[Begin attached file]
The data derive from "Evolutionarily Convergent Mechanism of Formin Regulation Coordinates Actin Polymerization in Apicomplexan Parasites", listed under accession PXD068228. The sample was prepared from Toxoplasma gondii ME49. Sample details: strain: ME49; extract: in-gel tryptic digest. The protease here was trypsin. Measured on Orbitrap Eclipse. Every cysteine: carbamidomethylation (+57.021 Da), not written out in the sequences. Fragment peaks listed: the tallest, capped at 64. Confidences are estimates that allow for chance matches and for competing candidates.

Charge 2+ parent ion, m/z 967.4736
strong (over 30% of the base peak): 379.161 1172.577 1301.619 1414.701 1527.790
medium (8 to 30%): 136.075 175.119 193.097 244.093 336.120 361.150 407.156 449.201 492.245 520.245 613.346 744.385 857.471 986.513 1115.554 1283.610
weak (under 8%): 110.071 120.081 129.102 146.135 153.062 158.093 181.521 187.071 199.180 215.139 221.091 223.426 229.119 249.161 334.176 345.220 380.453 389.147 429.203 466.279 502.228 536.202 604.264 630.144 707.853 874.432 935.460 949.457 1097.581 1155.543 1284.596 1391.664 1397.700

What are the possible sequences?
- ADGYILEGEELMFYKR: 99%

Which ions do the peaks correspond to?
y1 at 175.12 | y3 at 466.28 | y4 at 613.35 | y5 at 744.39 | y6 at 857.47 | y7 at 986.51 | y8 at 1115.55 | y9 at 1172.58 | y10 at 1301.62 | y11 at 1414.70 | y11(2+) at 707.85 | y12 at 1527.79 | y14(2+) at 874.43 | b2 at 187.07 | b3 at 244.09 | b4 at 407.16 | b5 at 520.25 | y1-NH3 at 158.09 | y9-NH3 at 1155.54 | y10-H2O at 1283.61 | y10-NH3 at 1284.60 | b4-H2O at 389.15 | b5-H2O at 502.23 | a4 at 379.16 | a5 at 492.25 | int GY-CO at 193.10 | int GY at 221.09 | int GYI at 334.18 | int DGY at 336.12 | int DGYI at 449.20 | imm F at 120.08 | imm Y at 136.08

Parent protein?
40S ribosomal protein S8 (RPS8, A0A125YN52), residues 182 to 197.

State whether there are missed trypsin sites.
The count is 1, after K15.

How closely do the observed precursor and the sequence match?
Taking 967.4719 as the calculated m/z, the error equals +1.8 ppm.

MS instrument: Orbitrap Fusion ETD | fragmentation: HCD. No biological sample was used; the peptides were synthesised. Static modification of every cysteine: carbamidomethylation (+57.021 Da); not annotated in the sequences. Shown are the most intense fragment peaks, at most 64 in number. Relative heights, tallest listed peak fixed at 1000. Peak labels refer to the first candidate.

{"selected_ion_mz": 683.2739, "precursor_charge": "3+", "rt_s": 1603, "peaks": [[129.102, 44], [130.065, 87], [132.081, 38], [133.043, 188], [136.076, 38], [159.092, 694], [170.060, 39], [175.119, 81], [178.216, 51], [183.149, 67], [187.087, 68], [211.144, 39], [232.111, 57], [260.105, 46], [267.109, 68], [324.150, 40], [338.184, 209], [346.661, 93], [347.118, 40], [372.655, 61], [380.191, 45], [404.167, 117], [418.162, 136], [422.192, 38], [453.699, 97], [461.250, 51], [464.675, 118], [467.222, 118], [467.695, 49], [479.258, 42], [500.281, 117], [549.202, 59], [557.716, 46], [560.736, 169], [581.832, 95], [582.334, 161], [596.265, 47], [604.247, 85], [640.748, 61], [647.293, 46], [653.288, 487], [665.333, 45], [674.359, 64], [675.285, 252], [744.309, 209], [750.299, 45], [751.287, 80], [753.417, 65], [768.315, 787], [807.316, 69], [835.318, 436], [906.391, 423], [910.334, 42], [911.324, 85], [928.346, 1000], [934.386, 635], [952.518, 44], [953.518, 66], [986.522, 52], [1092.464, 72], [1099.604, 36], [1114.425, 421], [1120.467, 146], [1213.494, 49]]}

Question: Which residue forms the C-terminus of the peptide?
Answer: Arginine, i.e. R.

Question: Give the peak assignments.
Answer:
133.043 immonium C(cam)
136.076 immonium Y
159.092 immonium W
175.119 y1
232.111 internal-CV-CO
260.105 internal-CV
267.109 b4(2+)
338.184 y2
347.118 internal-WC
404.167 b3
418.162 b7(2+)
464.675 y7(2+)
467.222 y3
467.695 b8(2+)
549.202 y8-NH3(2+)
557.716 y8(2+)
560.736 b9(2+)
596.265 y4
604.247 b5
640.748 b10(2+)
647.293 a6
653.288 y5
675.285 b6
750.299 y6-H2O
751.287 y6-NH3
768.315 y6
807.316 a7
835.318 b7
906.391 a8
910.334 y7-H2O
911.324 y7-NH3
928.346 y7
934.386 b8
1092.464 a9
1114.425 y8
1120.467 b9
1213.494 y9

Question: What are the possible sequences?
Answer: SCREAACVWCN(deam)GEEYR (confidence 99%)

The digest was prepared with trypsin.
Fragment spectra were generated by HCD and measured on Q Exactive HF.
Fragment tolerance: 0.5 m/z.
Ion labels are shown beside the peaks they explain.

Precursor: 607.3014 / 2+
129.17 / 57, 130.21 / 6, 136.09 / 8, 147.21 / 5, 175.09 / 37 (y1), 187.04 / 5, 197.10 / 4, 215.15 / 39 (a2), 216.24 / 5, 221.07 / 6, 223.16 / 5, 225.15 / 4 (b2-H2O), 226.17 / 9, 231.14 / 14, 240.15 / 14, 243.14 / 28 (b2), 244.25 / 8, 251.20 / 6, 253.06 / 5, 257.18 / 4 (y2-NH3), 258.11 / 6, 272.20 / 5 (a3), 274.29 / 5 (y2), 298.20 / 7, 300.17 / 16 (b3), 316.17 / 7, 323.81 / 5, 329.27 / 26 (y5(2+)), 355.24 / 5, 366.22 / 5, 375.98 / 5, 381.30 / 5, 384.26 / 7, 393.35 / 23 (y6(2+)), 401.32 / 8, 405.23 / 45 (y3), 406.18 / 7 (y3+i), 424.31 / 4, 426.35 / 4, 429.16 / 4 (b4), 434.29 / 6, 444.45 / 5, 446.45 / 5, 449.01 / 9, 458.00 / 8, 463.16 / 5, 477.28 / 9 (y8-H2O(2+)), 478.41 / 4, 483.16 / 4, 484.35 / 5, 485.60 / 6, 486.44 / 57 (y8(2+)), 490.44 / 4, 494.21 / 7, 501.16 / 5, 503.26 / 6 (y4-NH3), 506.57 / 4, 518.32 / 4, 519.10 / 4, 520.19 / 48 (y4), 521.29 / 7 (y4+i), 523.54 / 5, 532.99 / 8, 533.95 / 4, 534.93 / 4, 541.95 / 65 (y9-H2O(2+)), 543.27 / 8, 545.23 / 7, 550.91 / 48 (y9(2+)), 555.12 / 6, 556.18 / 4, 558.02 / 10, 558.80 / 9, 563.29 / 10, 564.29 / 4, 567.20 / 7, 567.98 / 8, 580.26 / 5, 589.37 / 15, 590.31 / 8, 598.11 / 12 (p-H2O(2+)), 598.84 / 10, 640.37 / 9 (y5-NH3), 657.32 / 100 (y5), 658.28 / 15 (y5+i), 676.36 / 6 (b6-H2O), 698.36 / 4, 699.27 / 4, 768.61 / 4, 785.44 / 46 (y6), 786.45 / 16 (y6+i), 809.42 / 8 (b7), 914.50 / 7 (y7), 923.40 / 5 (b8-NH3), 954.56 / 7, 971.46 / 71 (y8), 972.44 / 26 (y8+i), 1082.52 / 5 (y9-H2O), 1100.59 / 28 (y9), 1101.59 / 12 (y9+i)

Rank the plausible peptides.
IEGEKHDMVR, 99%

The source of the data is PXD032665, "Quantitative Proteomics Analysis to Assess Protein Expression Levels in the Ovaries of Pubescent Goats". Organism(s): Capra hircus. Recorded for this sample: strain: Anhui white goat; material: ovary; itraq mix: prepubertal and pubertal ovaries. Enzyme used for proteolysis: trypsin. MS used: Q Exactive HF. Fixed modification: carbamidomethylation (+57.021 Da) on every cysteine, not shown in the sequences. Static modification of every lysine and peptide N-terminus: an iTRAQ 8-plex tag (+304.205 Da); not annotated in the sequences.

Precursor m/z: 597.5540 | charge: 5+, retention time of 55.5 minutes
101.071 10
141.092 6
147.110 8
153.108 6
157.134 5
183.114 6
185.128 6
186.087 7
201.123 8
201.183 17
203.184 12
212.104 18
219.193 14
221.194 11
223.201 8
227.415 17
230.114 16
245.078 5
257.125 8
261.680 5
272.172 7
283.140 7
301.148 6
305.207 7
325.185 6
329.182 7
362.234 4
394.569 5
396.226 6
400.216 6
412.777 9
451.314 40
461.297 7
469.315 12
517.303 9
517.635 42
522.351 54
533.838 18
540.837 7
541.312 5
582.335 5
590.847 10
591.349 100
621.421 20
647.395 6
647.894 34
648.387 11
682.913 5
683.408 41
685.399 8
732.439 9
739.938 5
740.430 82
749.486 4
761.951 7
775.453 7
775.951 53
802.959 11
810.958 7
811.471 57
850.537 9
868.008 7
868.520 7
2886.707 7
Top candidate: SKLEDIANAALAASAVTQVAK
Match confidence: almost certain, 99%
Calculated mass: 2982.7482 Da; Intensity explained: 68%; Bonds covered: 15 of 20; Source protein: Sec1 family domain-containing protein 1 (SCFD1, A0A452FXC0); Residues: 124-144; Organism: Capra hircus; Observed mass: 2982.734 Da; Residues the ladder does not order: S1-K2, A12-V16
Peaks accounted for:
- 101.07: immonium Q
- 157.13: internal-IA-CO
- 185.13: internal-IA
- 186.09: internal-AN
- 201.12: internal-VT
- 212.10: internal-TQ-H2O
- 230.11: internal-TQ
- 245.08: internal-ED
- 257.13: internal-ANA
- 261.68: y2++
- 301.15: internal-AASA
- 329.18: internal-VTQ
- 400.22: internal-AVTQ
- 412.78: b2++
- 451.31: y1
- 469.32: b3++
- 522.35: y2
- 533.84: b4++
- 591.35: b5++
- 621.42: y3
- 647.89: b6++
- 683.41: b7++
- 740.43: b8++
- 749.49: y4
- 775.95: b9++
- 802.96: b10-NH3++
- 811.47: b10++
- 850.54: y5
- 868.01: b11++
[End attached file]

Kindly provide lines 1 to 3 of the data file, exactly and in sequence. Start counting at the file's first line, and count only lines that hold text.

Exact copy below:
The data derive from "Evolutionarily Convergent Mechanism of Formin Regulation Coordinates Actin Polymerization in Apicomplexan Parasites", listed under accession PXD068228. The sample was prepared from Toxoplasma gondii ME49. Sample details: strain: ME49; extract: in-gel tryptic digest. The protease here was trypsin. Measured on Orbitrap Eclipse. Every cysteine: carbamidomethylation (+57.021 Da), not written out in the sequences. Fragment peaks listed: the tallest, capped at 64. Confidences are estimates that allow for chance matches and for competing candidates.

Charge 2+ parent ion, m/z 967.4736
strong (over 30% of the base peak): 379.161 1172.577 1301.619 1414.701 1527.790